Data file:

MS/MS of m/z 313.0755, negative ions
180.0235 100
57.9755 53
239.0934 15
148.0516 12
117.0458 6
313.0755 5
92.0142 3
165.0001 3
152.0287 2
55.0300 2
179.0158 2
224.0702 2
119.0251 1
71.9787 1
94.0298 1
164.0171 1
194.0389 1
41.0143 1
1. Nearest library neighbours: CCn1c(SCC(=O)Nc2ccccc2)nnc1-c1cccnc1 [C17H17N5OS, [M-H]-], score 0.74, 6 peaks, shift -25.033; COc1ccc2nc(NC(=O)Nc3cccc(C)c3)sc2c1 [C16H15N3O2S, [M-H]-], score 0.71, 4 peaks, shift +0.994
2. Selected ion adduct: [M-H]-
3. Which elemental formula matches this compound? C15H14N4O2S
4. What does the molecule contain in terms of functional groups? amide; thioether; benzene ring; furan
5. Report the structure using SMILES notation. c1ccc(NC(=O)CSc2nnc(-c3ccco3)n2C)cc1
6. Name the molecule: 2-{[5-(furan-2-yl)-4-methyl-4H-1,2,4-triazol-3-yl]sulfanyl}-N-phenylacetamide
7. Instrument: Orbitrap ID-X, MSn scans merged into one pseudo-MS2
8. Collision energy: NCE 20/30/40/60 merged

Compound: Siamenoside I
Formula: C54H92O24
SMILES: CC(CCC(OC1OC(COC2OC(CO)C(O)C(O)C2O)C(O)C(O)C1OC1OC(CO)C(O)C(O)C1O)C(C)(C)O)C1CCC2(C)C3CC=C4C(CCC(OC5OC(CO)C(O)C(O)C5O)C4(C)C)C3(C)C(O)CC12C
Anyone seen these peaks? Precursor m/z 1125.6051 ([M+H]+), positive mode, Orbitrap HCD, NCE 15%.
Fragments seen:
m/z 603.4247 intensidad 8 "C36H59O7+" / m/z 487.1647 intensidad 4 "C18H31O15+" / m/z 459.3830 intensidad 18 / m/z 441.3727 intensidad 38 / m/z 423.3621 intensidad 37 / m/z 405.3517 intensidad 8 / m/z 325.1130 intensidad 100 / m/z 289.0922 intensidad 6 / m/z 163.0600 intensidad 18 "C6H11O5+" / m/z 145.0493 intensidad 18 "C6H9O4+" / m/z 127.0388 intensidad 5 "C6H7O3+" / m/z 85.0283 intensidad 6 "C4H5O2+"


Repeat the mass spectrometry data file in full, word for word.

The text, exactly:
MS/MS of m/z 313.0755, negative ions
180.0235 100
57.9755 53
239.0934 15
148.0516 12
117.0458 6
313.0755 5
92.0142 3
165.0001 3
152.0287 2
55.0300 2
179.0158 2
224.0702 2
119.0251 1
71.9787 1
94.0298 1
164.0171 1
194.0389 1
41.0143 1
1. Nearest library neighbours: CCn1c(SCC(=O)Nc2ccccc2)nnc1-c1cccnc1 [C17H17N5OS, [M-H]-], score 0.74, 6 peaks, shift -25.033; COc1ccc2nc(NC(=O)Nc3cccc(C)c3)sc2c1 [C16H15N3O2S, [M-H]-], score 0.71, 4 peaks, shift +0.994
2. Selected ion adduct: [M-H]-
3. Which elemental formula matches this compound? C15H14N4O2S
4. What does the molecule contain in terms of functional groups? amide; thioether; benzene ring; furan
5. Report the structure using SMILES notation. c1ccc(NC(=O)CSc2nnc(-c3ccco3)n2C)cc1
6. Name the molecule: 2-{[5-(furan-2-yl)-4-methyl-4H-1,2,4-triazol-3-yl]sulfanyl}-N-phenylacetamide
7. Instrument: Orbitrap ID-X, MSn scans merged into one pseudo-MS2
8. Collision energy: NCE 20/30/40/60 merged

Compound: Siamenoside I
Formula: C54H92O24
SMILES: CC(CCC(OC1OC(COC2OC(CO)C(O)C(O)C2O)C(O)C(O)C1OC1OC(CO)C(O)C(O)C1O)C(C)(C)O)C1CCC2(C)C3CC=C4C(CCC(OC5OC(CO)C(O)C(O)C5O)C4(C)C)C3(C)C(O)CC12C
Anyone seen these peaks? Precursor m/z 1125.6051 ([M+H]+), positive mode, Orbitrap HCD, NCE 15%.
Fragments seen:
m/z 603.4247 intensidad 8 "C36H59O7+" / m/z 487.1647 intensidad 4 "C18H31O15+" / m/z 459.3830 intensidad 18 / m/z 441.3727 intensidad 38 / m/z 423.3621 intensidad 37 / m/z 405.3517 intensidad 8 / m/z 325.1130 intensidad 100 / m/z 289.0922 intensidad 6 / m/z 163.0600 intensidad 18 "C6H11O5+" / m/z 145.0493 intensidad 18 "C6H9O4+" / m/z 127.0388 intensidad 5 "C6H7O3+" / m/z 85.0283 intensidad 6 "C4H5O2+"